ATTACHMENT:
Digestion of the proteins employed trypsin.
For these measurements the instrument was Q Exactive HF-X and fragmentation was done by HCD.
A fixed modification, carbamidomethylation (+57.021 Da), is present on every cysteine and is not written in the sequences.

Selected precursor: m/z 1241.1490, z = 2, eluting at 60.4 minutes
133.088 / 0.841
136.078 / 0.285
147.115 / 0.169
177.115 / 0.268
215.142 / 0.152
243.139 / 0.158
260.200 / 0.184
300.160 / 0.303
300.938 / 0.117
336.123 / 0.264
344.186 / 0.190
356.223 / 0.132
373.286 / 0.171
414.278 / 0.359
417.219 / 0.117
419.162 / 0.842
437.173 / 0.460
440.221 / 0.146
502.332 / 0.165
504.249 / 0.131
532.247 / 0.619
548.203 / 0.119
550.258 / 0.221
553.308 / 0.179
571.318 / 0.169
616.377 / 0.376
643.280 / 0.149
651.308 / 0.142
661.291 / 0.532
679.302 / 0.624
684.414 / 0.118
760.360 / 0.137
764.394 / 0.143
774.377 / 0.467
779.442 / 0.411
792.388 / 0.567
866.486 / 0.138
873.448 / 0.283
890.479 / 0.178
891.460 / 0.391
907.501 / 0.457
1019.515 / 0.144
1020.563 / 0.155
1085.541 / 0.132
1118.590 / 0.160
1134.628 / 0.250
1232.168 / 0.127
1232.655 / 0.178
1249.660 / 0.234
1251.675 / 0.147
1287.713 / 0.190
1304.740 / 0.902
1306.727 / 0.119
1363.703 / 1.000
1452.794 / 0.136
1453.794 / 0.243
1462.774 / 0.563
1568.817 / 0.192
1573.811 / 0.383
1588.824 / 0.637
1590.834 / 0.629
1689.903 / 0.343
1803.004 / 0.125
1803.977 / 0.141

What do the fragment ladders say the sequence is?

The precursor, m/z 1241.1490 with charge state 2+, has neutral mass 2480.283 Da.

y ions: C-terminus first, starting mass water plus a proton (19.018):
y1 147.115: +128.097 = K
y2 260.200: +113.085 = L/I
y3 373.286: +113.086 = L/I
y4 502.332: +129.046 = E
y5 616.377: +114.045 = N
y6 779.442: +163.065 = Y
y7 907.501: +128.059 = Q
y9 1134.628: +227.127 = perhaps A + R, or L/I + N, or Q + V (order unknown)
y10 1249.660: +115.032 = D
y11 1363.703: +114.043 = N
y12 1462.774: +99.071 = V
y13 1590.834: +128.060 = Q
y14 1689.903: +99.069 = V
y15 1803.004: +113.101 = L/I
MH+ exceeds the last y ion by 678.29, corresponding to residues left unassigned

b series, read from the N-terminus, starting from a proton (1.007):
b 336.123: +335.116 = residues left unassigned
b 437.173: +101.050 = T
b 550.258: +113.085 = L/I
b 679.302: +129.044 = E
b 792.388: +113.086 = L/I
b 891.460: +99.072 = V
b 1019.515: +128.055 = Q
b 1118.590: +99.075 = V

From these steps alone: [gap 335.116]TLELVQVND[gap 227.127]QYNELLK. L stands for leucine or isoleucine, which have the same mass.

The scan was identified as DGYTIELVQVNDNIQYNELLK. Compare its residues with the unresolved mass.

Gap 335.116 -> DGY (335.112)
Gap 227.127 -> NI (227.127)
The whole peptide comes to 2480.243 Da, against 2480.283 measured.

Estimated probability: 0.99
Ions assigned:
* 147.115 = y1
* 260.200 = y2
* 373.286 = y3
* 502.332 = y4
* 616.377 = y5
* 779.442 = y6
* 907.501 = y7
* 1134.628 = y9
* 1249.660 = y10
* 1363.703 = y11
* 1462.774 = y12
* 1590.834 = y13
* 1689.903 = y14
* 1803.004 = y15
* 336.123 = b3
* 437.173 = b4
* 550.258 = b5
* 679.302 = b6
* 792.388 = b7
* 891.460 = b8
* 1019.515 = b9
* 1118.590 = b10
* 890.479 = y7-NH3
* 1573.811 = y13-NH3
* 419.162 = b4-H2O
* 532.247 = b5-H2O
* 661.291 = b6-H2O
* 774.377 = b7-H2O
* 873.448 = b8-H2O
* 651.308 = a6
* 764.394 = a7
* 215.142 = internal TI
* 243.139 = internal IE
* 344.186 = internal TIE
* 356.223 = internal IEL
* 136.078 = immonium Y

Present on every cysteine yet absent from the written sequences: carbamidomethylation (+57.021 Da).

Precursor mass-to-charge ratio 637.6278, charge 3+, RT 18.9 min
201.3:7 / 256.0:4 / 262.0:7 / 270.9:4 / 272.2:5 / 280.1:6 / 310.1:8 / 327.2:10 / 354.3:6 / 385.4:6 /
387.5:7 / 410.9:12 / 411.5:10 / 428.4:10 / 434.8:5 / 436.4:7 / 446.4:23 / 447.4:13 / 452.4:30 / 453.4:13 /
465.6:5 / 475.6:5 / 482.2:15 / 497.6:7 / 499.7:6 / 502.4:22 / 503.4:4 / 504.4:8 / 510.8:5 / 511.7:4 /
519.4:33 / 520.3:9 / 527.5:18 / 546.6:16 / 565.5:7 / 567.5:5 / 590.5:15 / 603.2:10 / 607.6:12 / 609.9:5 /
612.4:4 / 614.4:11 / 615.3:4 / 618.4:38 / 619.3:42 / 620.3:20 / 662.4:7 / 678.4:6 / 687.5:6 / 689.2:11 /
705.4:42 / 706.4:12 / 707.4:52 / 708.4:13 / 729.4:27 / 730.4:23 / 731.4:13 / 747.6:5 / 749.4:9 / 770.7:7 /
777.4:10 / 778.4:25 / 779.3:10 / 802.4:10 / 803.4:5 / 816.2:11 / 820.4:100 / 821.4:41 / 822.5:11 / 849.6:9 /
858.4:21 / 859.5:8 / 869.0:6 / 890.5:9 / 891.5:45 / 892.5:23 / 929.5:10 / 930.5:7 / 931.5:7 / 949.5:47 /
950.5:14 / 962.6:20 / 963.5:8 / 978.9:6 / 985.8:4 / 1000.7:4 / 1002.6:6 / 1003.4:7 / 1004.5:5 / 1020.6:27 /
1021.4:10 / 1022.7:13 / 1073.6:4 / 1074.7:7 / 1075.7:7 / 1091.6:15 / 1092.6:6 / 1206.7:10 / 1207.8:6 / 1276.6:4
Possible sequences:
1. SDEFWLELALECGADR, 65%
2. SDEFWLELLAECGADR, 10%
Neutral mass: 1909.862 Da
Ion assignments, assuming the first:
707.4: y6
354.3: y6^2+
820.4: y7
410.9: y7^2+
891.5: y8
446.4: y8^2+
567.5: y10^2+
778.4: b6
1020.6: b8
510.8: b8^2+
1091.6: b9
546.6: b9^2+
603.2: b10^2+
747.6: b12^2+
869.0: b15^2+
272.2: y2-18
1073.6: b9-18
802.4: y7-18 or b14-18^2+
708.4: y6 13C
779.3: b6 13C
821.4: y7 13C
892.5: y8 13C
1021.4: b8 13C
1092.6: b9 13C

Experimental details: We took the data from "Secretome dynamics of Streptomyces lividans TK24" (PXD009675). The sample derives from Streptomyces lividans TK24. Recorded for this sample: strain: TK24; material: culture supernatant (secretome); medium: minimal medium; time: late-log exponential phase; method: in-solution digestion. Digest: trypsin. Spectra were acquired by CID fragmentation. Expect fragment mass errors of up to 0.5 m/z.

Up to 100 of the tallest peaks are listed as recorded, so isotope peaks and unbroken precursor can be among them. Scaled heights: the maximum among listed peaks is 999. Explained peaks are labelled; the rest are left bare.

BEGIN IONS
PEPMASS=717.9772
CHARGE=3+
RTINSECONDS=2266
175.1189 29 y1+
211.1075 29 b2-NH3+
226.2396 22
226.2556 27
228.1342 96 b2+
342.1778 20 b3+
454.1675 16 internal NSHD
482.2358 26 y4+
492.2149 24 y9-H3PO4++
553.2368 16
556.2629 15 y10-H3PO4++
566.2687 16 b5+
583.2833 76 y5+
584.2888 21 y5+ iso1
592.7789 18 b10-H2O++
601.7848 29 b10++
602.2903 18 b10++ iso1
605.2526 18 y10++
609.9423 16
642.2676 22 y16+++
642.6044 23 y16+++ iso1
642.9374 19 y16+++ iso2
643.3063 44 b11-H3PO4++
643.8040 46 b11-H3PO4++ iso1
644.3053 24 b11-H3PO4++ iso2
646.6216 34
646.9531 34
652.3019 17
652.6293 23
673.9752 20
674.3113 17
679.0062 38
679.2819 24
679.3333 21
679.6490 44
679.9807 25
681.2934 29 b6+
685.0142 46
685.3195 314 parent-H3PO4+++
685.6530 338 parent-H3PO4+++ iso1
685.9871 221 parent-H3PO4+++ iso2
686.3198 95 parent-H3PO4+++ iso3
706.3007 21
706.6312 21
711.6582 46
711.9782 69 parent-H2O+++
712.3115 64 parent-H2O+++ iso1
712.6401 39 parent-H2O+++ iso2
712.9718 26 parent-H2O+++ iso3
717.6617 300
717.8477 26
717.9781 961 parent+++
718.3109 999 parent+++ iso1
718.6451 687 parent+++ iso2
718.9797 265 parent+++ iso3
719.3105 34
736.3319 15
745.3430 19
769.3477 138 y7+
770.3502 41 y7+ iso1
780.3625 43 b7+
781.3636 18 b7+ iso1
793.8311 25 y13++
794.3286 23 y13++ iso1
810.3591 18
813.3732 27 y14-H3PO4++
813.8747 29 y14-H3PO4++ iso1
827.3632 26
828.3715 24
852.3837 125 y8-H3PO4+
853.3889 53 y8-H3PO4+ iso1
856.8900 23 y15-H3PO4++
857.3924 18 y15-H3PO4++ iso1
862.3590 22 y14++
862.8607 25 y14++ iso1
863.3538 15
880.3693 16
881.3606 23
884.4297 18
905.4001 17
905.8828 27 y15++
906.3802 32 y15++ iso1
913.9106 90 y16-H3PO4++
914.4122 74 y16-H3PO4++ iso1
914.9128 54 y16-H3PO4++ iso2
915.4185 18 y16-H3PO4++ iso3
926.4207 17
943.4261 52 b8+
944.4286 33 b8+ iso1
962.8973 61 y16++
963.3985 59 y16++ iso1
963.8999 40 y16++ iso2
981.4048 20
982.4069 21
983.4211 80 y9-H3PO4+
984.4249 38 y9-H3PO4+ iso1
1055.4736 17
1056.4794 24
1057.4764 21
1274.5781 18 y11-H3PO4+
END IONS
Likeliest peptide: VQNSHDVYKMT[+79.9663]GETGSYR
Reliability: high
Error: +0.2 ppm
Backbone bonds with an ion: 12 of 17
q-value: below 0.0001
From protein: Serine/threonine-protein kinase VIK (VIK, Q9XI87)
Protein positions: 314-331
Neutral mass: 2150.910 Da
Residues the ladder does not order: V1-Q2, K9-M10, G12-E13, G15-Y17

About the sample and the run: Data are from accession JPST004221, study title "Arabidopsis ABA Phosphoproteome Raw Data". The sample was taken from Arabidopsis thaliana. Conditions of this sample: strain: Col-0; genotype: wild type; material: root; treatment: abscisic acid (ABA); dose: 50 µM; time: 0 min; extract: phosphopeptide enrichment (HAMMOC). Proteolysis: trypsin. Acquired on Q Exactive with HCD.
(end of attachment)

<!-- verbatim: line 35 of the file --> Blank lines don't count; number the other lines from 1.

684.414 / 0.118